The Frontstretch: The Magic Of McDowell, "Forgetting" A Blowout, And Watching TV Blow The Finish In Texas ... Again by John Potts -- Tuesday April 8, 2008

Go to site navigation Go to article

The Magic Of McDowell, "Forgetting" A Blowout, And Watching TV Blow The Finish In Texas ... Again

The Race For Ratings Points : Critiquing NASCAR TV · John Potts · Tuesday April 8, 2008


From the wild (Michael McDowell’s crash) to the wacky (Kyle Busch spouting off … again), here’s your guide to the past weekend of NASCAR television at its best, its worst, and its most confusing down in the Lone Star State.

The Good

The best part of the coverage down in Texas was the professional way that the Michael McDowell qualifying crash was handled by the SPEED / FOX crew all weekend. It was obviously a really bad incident, and the announcer’s responses were both appropriate and applicable to the situation at hand. You could almost feel them holding their breath until McDowell stepped out of the car on his own; and once he emerged miraculously unhurt, detailed explanations of the many ways in which new safety advancements helped save his life provided a pathway for the viewer to understand just how this miracle occurred. The slow motion replay with the footage of the SAFER barrier moving was particularly impressive, as everyone worked together to cover the incident from all angles.

One of the better interviews of the weekend was Bob Dillner talking to Jeff Burton on NASCAR Live! Burton apologized for throwing McDowell under the bus after the previous race, and said McDowell seemed to understand why he had been upset. It was the perfect line of questioning to clarify an issue that had gained traction in the media over the past five days, but had been clearly wrapped up by the drivers long before.

Kyle Petty’s smile faded at Texas when asked about the decision to leave him outside the driver’s seat this weekend.

I also liked the way Kyle Petty told an interviewer, “This is our business!” when it came to the controversy surrounding Petty Enterprises. But at the same time, you could tell he wasn’t happy with the situation; so in his own way, he’d said a thousand words with the matter of a pained look. Sometimes, reporters have to ask tough questions knowing they won’t get the answers they want, just to get the facial expression we all need in order to know the real story.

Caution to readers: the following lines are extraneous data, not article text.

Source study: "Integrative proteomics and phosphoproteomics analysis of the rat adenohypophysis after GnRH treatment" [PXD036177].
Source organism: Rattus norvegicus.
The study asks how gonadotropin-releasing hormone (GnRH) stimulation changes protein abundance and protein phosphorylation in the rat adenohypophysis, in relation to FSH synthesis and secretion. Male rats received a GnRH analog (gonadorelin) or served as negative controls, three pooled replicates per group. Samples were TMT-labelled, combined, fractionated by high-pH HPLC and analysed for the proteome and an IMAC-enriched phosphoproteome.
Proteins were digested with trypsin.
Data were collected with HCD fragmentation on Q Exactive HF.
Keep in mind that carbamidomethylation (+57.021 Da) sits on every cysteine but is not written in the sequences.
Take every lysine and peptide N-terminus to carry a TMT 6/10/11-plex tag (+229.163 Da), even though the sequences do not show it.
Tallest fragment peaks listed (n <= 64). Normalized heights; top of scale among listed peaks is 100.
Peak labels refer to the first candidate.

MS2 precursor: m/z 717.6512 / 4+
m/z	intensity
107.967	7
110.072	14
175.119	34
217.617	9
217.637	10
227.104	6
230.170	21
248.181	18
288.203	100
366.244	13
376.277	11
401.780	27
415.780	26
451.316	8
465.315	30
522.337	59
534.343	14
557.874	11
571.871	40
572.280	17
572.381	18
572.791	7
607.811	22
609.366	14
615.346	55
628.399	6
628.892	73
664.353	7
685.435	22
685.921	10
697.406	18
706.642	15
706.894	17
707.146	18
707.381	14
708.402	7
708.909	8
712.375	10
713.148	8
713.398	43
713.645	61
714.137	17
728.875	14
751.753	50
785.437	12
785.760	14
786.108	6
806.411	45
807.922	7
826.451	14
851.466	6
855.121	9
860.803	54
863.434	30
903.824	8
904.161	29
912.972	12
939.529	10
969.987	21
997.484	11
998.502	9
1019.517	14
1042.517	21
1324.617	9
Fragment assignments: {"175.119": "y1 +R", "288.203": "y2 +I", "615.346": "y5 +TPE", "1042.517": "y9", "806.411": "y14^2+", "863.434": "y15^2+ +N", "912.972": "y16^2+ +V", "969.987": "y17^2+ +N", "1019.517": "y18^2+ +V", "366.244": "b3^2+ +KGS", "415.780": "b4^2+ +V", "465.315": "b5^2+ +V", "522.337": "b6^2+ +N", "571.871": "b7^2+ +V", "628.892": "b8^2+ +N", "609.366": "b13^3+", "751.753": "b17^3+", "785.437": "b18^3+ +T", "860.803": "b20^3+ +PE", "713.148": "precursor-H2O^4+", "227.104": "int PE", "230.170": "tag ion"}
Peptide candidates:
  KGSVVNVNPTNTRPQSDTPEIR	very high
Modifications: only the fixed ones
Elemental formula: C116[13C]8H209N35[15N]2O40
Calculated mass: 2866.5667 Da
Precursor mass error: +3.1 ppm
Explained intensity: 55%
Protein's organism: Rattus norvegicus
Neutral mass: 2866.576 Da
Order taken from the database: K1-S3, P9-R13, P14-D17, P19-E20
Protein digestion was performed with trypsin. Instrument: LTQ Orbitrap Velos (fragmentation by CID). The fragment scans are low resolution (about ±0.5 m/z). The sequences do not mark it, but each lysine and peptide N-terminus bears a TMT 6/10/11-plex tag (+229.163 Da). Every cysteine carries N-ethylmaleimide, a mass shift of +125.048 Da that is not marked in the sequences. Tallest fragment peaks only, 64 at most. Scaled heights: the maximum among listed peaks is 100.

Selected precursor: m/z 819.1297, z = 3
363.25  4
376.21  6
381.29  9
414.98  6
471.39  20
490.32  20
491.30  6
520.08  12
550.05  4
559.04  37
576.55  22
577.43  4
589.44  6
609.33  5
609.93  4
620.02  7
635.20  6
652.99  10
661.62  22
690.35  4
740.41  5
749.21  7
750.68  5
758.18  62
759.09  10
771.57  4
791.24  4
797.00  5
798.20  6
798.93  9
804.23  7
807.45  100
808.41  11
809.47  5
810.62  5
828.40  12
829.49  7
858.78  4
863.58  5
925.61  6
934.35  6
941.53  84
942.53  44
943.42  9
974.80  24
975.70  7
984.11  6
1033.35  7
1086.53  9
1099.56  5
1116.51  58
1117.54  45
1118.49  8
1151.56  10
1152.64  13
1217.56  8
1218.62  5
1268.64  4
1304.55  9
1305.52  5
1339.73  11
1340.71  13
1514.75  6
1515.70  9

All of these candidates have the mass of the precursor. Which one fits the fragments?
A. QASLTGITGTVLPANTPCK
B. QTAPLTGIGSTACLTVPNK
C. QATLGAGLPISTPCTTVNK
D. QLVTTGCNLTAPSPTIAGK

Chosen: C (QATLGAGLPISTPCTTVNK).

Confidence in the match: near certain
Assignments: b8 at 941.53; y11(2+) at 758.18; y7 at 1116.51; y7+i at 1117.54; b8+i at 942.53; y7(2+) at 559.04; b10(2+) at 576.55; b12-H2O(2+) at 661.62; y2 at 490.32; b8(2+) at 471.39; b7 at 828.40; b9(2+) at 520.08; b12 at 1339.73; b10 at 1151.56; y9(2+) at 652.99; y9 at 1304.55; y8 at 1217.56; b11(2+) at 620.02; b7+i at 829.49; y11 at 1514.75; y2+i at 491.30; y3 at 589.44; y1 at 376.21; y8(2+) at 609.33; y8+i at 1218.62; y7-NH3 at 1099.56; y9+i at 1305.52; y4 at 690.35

On NASCAR Race Day, Wendy Venturini’s piece on multiple sponsors was enlightening, as were the comments from Jack Roush and Ray Evernham as part of the explanation. It’s an issue that’s been on the minds of many, and SPEED did a good job attacking the topic and how it serves to affect the sport in the future.

As for coverage of the actual race itself, FOX didn’t have much to work with in the way of excitement; but there were some bright spots. They did a nice job keeping the camera on the battle between Jimmie Johnson and Kyle Busch. However, it might have been the only battle they had to work with all race long.

I also liked the way the network commented on the changes that a crew could make on a car and the effect it would have, as well as the discussion on possible strategies with a late caution flag. People look for that type of analysis, especially newer fans who we often forget are always working to understand the sport.

Finally, one of the better comments from a FOX reporter came when it was mentioned Kyle Busch had said, “This is fun, watching all those people sit down when I pass the No. 88.” It’s that injection of driver personality we need from our men and women working the pits all race long.

The Bad

Mike Joy is one of my favorite announcers, but he wasn’t completely on his game on Sunday. On lap 9, he said Junior’s lead was disappearing, but I had the leaderboard up on at the time, and it showed that in the last lap, it increased from 0.2 to 0.4. Later, when they came back from a break, Joy reported that there had been a lead change, with Kyle Busch passing Carl Edwards for the front spot; but the replay clearly showed Busch passing Junior instead.

I guess it also had something to do with trying to make the race more exciting, but FOX was really quick to point out when the gap between Edwards and Jimmie Johnson was shrinking; however, they made no mention of it when it was widening. There was one remark that it was down to “almost a hundredth of a second,” but the camera shot belied that statement, and the crawl across the top of the screen showed it to be 0.972 seconds. That’s almost “ten tenths,” guys.

And again, FOX blew the finish, except for the winner. After a boring race, at last they have a battle for position to cover in the Top 5 spots; and they miss it when all hell breaks loose behind an easy stroll to the checkered for Carl Edwards. To their credit, they did show a replay; but by then, it was long after the excitement had faded.

The Ugly

The race broadcast started off on a poor note, with Chris Myers, DW, and Hammond all trying to talk at the same time for the first minute or so.

“Here’s what Michael saw…” was the call while attempting to set up a replay after the No. 55 spun. Well, here’s the problem; we’d already seen that angle. They didn’t show an outside shot of the spin until later in the race.

Kyle Busch saying, “Obviously, I’m not important enough to have my own cameraman, like Dale Earnhardt, Jr.” Not the brightest moment when the drivers themselves choose to undercut the TV coverage.

Did you know which NASCAR Cup aficionados are testing their talents at Infineon this week? If the answer’s no, it’s because you’re not getting the Frontstretch Newsletter, the latest and greatest way to get all the latest racing information you need — as well as all your favorite material from the columnists you know and love. Don’t wait another minute; click here for this FREE add on today!